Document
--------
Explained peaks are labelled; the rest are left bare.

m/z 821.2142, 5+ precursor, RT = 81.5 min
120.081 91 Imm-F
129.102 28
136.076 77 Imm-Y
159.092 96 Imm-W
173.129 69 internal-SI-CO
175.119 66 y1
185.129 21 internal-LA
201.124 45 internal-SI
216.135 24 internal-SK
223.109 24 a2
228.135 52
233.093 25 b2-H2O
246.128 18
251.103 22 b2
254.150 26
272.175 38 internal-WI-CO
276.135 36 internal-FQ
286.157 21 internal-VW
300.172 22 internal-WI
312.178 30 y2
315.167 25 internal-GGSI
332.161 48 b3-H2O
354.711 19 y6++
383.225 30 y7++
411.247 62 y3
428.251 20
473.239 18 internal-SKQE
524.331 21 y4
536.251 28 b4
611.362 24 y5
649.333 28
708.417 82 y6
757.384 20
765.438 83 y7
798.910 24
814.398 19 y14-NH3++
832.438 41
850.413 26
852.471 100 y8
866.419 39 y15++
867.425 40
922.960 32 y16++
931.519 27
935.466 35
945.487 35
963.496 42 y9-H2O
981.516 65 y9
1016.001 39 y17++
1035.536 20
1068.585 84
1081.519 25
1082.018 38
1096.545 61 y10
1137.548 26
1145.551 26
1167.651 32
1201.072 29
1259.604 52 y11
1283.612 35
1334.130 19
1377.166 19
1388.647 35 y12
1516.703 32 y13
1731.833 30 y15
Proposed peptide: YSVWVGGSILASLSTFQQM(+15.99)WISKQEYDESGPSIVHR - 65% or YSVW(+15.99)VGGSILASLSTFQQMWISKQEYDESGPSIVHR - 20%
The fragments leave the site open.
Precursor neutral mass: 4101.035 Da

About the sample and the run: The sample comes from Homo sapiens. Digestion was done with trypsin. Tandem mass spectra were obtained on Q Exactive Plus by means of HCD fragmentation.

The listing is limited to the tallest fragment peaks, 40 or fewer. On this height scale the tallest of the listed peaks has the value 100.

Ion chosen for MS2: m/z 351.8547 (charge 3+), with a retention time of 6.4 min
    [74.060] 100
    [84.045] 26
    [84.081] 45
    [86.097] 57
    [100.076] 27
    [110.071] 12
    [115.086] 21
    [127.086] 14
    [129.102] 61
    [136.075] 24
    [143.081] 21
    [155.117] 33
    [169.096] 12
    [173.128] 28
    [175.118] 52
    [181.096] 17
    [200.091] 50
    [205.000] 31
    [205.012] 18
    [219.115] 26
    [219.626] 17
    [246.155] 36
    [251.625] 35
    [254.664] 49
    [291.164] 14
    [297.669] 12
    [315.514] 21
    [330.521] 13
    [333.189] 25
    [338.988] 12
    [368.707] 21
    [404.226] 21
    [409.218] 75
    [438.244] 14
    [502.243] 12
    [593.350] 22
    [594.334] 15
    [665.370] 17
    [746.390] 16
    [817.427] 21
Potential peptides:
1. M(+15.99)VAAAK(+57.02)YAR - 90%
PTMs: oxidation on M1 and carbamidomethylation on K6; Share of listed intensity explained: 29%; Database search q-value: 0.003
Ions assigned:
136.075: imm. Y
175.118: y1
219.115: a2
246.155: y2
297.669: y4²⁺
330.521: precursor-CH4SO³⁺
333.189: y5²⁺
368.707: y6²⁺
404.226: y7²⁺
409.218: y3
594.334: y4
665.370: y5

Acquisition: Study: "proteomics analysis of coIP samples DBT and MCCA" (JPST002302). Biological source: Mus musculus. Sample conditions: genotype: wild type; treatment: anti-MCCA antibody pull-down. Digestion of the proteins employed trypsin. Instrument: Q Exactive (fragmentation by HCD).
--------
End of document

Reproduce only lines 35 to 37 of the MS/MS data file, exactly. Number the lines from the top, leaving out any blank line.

757.384 20
765.438 83 y7
798.910 24